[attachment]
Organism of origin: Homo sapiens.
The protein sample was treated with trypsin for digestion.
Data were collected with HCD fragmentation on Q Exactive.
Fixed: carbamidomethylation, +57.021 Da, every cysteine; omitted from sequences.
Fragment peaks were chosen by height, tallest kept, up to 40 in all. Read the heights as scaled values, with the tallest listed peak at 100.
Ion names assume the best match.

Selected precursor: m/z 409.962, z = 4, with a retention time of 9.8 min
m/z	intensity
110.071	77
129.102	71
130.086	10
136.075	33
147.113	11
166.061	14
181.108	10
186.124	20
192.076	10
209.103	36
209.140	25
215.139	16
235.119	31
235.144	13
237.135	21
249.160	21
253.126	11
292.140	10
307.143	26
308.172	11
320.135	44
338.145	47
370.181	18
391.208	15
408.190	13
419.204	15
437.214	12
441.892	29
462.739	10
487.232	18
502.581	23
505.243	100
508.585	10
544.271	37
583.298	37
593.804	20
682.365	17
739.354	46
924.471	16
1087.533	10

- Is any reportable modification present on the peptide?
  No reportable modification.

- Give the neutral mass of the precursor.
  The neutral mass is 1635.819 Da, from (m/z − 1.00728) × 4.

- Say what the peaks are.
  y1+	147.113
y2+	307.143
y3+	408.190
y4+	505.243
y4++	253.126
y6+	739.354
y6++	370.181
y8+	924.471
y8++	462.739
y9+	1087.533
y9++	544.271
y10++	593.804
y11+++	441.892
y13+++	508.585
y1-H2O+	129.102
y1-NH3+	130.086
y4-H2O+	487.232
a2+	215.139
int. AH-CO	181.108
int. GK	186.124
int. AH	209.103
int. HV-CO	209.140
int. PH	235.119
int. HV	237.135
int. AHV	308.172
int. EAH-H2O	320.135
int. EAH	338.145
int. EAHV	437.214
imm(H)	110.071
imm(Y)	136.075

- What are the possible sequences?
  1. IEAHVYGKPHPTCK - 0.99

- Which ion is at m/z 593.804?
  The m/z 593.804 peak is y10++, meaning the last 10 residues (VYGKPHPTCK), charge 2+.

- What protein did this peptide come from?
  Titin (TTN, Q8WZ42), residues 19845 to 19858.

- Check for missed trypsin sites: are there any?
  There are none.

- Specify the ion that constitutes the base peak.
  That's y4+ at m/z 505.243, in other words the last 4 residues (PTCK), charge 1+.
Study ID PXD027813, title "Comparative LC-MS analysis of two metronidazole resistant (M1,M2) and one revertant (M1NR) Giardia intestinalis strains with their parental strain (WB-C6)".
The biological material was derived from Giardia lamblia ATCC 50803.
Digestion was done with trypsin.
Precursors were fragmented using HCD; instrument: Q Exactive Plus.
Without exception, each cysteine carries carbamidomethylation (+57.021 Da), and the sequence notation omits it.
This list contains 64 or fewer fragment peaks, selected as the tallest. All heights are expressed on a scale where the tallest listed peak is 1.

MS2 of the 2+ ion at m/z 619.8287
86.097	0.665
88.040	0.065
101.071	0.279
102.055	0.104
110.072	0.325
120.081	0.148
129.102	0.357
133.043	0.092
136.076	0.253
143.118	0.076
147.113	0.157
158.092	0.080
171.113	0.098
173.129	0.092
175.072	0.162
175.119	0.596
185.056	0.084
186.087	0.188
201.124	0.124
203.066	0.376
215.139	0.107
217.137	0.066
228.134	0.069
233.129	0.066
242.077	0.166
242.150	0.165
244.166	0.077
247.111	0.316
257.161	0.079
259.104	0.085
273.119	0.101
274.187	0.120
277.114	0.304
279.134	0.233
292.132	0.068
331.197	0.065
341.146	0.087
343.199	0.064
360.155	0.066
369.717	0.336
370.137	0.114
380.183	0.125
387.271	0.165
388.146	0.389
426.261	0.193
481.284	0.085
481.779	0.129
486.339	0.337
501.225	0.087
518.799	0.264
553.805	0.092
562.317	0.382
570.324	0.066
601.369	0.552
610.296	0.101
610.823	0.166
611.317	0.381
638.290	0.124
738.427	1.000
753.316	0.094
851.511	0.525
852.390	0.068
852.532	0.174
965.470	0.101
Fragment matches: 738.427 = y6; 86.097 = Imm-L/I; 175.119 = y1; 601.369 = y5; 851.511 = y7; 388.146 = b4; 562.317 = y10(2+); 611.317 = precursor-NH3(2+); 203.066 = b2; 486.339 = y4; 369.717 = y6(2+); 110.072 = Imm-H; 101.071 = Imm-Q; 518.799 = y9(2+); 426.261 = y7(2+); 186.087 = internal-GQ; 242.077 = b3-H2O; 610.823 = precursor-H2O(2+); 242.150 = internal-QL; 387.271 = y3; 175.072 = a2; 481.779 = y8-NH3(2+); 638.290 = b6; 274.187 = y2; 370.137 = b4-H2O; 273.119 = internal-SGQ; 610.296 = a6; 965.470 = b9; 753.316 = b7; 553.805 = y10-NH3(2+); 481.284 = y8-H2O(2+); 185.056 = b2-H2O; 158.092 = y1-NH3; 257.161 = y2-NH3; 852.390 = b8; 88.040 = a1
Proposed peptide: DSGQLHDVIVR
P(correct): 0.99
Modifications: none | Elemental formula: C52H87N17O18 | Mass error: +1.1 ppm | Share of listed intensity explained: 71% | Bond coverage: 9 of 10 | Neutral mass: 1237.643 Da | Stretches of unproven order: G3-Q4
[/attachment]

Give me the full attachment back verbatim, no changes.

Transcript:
Organism of origin: Homo sapiens.
The protein sample was treated with trypsin for digestion.
Data were collected with HCD fragmentation on Q Exactive.
Fixed: carbamidomethylation, +57.021 Da, every cysteine; omitted from sequences.
Fragment peaks were chosen by height, tallest kept, up to 40 in all. Read the heights as scaled values, with the tallest listed peak at 100.
Ion names assume the best match.

Selected precursor: m/z 409.962, z = 4, with a retention time of 9.8 min
m/z	intensity
110.071	77
129.102	71
130.086	10
136.075	33
147.113	11
166.061	14
181.108	10
186.124	20
192.076	10
209.103	36
209.140	25
215.139	16
235.119	31
235.144	13
237.135	21
249.160	21
253.126	11
292.140	10
307.143	26
308.172	11
320.135	44
338.145	47
370.181	18
391.208	15
408.190	13
419.204	15
437.214	12
441.892	29
462.739	10
487.232	18
502.581	23
505.243	100
508.585	10
544.271	37
583.298	37
593.804	20
682.365	17
739.354	46
924.471	16
1087.533	10

- Is any reportable modification present on the peptide?
  No reportable modification.

- Give the neutral mass of the precursor.
  The neutral mass is 1635.819 Da, from (m/z − 1.00728) × 4.

- Say what the peaks are.
  y1+	147.113
y2+	307.143
y3+	408.190
y4+	505.243
y4++	253.126
y6+	739.354
y6++	370.181
y8+	924.471
y8++	462.739
y9+	1087.533
y9++	544.271
y10++	593.804
y11+++	441.892
y13+++	508.585
y1-H2O+	129.102
y1-NH3+	130.086
y4-H2O+	487.232
a2+	215.139
int. AH-CO	181.108
int. GK	186.124
int. AH	209.103
int. HV-CO	209.140
int. PH	235.119
int. HV	237.135
int. AHV	308.172
int. EAH-H2O	320.135
int. EAH	338.145
int. EAHV	437.214
imm(H)	110.071
imm(Y)	136.075

- What are the possible sequences?
  1. IEAHVYGKPHPTCK - 0.99

- Which ion is at m/z 593.804?
  The m/z 593.804 peak is y10++, meaning the last 10 residues (VYGKPHPTCK), charge 2+.

- What protein did this peptide come from?
  Titin (TTN, Q8WZ42), residues 19845 to 19858.

- Check for missed trypsin sites: are there any?
  There are none.

- Specify the ion that constitutes the base peak.
  That's y4+ at m/z 505.243, in other words the last 4 residues (PTCK), charge 1+.
Study ID PXD027813, title "Comparative LC-MS analysis of two metronidazole resistant (M1,M2) and one revertant (M1NR) Giardia intestinalis strains with their parental strain (WB-C6)".
The biological material was derived from Giardia lamblia ATCC 50803.
Digestion was done with trypsin.
Precursors were fragmented using HCD; instrument: Q Exactive Plus.
Without exception, each cysteine carries carbamidomethylation (+57.021 Da), and the sequence notation omits it.
This list contains 64 or fewer fragment peaks, selected as the tallest. All heights are expressed on a scale where the tallest listed peak is 1.

MS2 of the 2+ ion at m/z 619.8287
86.097	0.665
88.040	0.065
101.071	0.279
102.055	0.104
110.072	0.325
120.081	0.148
129.102	0.357
133.043	0.092
136.076	0.253
143.118	0.076
147.113	0.157
158.092	0.080
171.113	0.098
173.129	0.092
175.072	0.162
175.119	0.596
185.056	0.084
186.087	0.188
201.124	0.124
203.066	0.376
215.139	0.107
217.137	0.066
228.134	0.069
233.129	0.066
242.077	0.166
242.150	0.165
244.166	0.077
247.111	0.316
257.161	0.079
259.104	0.085
273.119	0.101
274.187	0.120
277.114	0.304
279.134	0.233
292.132	0.068
331.197	0.065
341.146	0.087
343.199	0.064
360.155	0.066
369.717	0.336
370.137	0.114
380.183	0.125
387.271	0.165
388.146	0.389
426.261	0.193
481.284	0.085
481.779	0.129
486.339	0.337
501.225	0.087
518.799	0.264
553.805	0.092
562.317	0.382
570.324	0.066
601.369	0.552
610.296	0.101
610.823	0.166
611.317	0.381
638.290	0.124
738.427	1.000
753.316	0.094
851.511	0.525
852.390	0.068
852.532	0.174
965.470	0.101
Fragment matches: 738.427 = y6; 86.097 = Imm-L/I; 175.119 = y1; 601.369 = y5; 851.511 = y7; 388.146 = b4; 562.317 = y10(2+); 611.317 = precursor-NH3(2+); 203.066 = b2; 486.339 = y4; 369.717 = y6(2+); 110.072 = Imm-H; 101.071 = Imm-Q; 518.799 = y9(2+); 426.261 = y7(2+); 186.087 = internal-GQ; 242.077 = b3-H2O; 610.823 = precursor-H2O(2+); 242.150 = internal-QL; 387.271 = y3; 175.072 = a2; 481.779 = y8-NH3(2+); 638.290 = b6; 274.187 = y2; 370.137 = b4-H2O; 273.119 = internal-SGQ; 610.296 = a6; 965.470 = b9; 753.316 = b7; 553.805 = y10-NH3(2+); 481.284 = y8-H2O(2+); 185.056 = b2-H2O; 158.092 = y1-NH3; 257.161 = y2-NH3; 852.390 = b8; 88.040 = a1
Proposed peptide: DSGQLHDVIVR
P(correct): 0.99
Modifications: none | Elemental formula: C52H87N17O18 | Mass error: +1.1 ppm | Share of listed intensity explained: 71% | Bond coverage: 9 of 10 | Neutral mass: 1237.643 Da | Stretches of unproven order: G3-Q4